A Basi, Some Chaos, and Common Ground by Zall, Age 16
A night to remember – if you can.
In my left hand I am holding, zooming, and focusing my camera – desperately trying to get one picture of the chaotic scene. Grease is running from the chicken neck that had been pressed into my right hand and an old lady is chanting prayers way too loud and far too close to my face. The woman is tying the traditional orange basi strings to my right wrist and the vice-governor is tying basi strings onto my left hand controlling the camera and I have no idea how I seemed to have gotten into this situation. Sounds like a perfect travel moment.
The “old lady” who is the Vice Governor’s mom, and who, as the elder and the mother of the man who had invited us to his home, led the chanting for the basi ceremony.
15 minutes earlier, the situation had been under control. We were about 8 games of petanque. 3 songs, 5 dances, and many toasts into the night and we had been invited to the ex-governor’s house for a late meal and celebration – of what I have no idea, but that didn’t seem to deter the merriment. As we stepped into the ex-governor’s house, a boisterous man that I had never seen before reached out, shook my hand, and brought me into the kitchen with a ceaseless smile.
The post-basi meal being set out for consumption.
We were all plopped in front of a giant jar of lao hai. The clay jar, perhaps two feet tall, had been filled with fermenting rice and, some hours earlier, water. The tradition is that the host pours a buffalo horn-full of water slowly into the top of the jar while those sipping through the tall straws slurp fast enough from the alcoholic bottom of the jar so that the jar doesn’t overflow. We all shared a turn filling our gullets with the light sweet beer-like alcohol to the encouragement, laughter, song, and dance of the fifteen or twenty people around us.
Our Lao friends laughing and chatting around the lao hai jar.
Before I knew it, we were whisked off again in a hurry and I was offered a floor pillow next to an ancient, bent-over lady. The elder first turned to my mother and grabbed her hands. They talked for a while with little common language, but with complete understanding. There was something wonderful and real about the connection between the two mothers – language barriers didn’t matter in the least. The elder then turned to me, grasped my hands, and stared into my eyes. She may have said something or not, but I knew what she meant regardless.
The ex-Governor – a man greatly admired in the region, was also invited to the basi.
Mom and the Vice Governor’s mom bonding without need of common language – see the orange basi strings on mom’s arm?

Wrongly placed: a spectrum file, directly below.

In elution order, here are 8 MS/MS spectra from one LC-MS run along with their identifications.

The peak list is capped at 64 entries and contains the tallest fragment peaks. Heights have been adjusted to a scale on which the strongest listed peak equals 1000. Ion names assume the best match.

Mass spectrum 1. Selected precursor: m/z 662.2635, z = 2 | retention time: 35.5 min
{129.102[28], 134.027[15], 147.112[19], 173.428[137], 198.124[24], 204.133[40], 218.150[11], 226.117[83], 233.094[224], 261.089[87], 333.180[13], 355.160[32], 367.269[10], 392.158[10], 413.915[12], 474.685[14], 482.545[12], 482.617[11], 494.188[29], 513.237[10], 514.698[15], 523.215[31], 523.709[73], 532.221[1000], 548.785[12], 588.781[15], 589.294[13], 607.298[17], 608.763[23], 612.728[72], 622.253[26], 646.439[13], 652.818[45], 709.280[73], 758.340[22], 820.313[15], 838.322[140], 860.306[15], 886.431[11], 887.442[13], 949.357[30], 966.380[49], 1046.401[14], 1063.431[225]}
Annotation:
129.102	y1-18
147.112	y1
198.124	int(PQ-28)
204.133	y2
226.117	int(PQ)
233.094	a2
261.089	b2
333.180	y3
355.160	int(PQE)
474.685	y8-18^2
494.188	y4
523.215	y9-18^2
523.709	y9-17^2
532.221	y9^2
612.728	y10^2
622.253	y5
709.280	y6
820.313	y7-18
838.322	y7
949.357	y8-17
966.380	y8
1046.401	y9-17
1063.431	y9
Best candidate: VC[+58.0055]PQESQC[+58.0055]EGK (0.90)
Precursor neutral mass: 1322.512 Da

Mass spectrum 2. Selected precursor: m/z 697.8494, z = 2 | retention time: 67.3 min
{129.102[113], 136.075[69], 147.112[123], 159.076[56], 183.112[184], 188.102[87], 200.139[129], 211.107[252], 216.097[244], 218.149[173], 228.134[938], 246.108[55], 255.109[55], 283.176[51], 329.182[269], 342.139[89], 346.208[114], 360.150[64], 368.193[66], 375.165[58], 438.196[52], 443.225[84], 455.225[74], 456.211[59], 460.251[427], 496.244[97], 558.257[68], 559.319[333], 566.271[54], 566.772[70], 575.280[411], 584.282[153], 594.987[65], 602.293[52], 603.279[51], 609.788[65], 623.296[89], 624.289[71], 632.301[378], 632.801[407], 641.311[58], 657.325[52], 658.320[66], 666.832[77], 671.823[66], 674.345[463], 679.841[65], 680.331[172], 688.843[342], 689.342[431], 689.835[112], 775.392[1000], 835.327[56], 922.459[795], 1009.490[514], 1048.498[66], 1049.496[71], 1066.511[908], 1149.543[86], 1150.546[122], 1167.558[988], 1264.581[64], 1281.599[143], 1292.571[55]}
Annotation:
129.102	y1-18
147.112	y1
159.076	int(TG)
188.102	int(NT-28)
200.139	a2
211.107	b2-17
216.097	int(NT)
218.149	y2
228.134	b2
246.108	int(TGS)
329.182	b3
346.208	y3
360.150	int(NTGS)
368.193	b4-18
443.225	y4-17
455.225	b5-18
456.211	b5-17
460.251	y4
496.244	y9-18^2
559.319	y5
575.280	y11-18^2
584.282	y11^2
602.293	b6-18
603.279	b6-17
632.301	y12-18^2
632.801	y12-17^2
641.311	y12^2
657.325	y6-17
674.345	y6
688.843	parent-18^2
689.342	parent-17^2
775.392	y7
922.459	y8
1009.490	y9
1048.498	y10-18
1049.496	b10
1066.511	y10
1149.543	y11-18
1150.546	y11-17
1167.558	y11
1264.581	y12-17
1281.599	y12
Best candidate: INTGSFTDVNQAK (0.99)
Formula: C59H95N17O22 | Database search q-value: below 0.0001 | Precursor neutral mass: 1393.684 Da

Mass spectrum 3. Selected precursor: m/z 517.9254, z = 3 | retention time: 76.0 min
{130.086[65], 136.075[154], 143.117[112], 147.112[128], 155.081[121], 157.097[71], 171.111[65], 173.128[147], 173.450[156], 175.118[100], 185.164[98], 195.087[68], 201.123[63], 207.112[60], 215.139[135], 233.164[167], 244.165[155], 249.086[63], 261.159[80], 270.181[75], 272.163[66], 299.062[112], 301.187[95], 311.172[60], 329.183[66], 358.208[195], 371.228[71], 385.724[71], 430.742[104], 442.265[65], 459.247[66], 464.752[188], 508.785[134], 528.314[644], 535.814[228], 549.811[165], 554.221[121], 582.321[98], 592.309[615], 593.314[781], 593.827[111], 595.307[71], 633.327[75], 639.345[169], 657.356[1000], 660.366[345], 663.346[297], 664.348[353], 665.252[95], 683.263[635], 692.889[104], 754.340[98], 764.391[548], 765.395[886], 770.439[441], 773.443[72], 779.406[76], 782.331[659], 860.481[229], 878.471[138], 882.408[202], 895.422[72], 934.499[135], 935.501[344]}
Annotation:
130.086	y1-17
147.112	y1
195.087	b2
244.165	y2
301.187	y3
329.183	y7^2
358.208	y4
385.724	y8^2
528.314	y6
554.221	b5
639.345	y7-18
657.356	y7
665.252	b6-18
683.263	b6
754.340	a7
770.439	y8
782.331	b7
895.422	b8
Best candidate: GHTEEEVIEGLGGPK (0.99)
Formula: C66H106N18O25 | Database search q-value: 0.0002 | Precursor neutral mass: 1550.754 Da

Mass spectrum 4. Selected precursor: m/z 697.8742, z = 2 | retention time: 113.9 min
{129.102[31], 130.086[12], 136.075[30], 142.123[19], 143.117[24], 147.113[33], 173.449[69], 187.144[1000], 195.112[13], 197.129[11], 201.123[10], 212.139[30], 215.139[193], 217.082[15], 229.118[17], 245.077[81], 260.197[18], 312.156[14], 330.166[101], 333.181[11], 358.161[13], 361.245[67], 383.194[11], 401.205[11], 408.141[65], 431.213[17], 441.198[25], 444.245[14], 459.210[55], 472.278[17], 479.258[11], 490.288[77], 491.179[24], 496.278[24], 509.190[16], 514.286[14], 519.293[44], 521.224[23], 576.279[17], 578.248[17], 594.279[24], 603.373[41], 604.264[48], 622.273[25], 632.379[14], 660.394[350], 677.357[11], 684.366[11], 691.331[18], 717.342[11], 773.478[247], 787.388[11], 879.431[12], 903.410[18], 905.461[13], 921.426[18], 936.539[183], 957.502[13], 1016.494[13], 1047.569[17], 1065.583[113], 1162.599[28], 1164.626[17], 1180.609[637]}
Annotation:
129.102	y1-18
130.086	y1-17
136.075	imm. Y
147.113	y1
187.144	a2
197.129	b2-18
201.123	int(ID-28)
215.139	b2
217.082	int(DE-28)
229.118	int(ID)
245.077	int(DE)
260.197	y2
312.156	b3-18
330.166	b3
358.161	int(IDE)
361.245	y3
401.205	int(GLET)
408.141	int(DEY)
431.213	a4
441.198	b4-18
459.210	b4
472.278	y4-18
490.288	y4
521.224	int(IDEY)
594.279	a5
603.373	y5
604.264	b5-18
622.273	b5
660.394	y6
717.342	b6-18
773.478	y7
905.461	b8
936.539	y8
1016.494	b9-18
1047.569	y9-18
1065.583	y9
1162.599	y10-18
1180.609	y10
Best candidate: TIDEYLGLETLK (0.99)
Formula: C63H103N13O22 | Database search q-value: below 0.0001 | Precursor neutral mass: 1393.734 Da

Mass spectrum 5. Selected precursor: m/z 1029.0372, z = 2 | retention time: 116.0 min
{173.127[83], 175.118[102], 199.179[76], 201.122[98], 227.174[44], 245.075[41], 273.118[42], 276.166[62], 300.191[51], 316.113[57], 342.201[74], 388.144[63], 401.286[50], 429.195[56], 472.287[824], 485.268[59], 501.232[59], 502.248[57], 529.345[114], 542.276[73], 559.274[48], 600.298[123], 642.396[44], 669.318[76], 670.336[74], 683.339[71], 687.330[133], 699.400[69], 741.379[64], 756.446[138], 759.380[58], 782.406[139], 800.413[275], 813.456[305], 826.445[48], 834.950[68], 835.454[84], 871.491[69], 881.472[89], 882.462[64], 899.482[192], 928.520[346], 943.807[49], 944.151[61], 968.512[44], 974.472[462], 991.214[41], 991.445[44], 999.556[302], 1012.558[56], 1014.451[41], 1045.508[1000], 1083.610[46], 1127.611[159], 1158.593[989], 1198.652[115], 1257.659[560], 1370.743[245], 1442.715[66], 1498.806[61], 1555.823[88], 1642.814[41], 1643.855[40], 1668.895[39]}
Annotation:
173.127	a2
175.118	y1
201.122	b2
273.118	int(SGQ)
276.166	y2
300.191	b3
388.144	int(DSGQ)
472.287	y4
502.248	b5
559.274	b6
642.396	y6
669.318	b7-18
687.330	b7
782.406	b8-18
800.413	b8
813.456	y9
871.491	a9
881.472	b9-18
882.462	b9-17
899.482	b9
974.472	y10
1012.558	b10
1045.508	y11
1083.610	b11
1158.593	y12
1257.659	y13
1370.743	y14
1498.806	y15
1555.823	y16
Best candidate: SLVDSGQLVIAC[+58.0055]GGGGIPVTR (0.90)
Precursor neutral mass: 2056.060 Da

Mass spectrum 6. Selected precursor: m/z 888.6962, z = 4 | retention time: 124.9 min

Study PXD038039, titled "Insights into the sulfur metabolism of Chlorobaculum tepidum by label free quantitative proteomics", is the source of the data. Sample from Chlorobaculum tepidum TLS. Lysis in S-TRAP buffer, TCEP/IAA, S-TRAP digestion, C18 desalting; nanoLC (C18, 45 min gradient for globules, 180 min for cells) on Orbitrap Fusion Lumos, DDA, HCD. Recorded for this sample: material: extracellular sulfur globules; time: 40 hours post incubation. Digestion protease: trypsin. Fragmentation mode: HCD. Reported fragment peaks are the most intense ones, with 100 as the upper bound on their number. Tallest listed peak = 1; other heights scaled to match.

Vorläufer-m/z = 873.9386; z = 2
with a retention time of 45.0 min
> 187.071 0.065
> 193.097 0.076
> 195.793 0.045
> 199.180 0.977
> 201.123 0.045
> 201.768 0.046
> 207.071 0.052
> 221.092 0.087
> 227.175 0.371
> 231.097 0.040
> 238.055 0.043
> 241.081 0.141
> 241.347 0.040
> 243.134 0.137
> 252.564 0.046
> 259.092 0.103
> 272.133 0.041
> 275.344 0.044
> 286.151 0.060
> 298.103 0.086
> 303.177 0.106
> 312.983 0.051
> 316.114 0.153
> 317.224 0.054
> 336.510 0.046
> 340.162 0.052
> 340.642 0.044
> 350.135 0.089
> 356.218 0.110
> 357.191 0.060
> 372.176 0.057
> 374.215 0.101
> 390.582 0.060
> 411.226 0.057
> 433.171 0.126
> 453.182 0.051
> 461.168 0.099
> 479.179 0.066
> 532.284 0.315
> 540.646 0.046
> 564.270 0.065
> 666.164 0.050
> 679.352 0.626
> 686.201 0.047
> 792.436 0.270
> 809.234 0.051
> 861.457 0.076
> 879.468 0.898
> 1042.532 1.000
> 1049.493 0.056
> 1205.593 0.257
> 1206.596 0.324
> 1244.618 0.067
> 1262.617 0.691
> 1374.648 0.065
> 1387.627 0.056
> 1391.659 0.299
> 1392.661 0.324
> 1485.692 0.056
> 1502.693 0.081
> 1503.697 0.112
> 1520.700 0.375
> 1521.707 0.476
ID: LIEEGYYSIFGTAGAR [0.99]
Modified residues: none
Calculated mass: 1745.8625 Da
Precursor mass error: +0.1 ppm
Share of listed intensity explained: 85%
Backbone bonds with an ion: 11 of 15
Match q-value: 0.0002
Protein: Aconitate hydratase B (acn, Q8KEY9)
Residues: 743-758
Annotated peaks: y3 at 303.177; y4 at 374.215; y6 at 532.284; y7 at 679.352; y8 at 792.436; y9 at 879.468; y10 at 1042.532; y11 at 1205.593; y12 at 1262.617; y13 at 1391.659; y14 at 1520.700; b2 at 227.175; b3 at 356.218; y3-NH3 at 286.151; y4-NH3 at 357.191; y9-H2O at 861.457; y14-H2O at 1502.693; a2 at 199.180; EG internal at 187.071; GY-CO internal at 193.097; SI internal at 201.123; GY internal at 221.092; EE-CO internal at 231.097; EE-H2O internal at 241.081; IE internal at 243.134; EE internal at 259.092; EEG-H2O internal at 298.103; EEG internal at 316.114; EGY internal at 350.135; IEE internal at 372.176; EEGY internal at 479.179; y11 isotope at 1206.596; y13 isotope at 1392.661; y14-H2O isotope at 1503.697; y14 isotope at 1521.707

The next thing that I know, 20 people are packed into the room with a dinner platter of gigantic proportions – chicken, soup made from greens, bowls of vegetables and jheow (spicy, garlicky condiments for dipping), and, of course, mountains of sticky rice. Before I could grasp what was happening, the basi ceremony had begun. The elder next to me starts a loud monotone chant which Mai translates to be about “good health, happy life, future prosperity, best wishes, etc.” My memory becomes a blur at this point, and so do my photos. A woman firmly presses a cooked chicken neck into my hands, chanting what I assume means something like “good wishes”; the warm grease drips down my wrists and onto my camera. Several adults and every kid reach for clutches of orange and white strings; three more people grab my busy arms and tie several basi string bracelets around each wrists, with every string being loudly blessed by the person tying it on. Four months later, those strings still decorate my wrists. There were more toasts, more glasses of Beer Lao were passed around. My plate was never allowed to be even half empty before some mom-aged adult reached over and shoveled more onto it. Appetites and generosity certainly are a cultural universal!
From left to right, the Vice Governor, Souk’s husband, and Mai – toasting is an important part of any basi cermony.
After several hours of partying and laughing, and the entire group standing up to sing a traditional “good-bye” song, we stumbled home from the former governor’s house and toppled onto our beds in exhaustion.
Mr Siovan grew up in a small village a few hours outside of Houaphon Province’s main city, Xam Neua, in N.E. Laos. As a child (and during the horrific Vietnam War) he learned the art of basket weaving from his grandfather. Traditionally, while women weave the textiles, men shape the bamboo, rattan, and other baskets used in villages for carrying, holding, protecting, and storing their textiles, food, and firewood.
Mr. Siovan at his home.
After the war, Mr. Siovan was able to get a government job, and he worked for 30 years for the Department of Agriculture in Houaphan Province. While a civil servant, Mr. Siovan earned a little extra cash selling baskets, enjoying the patient, methodical work, and soon he was being asked to teach the art of basket-weaving for the next generation. His reputation for both quality of weaving and teaching skills grew quickly, and he is now working full-time as a weaver and teacher. Mr. Siovan has earned the title of a Master-Weaver from the Lao government, and he has become involved in major organizations that are both promoting bamboo production as well as traditional skills that are disappearing across much of the developing world.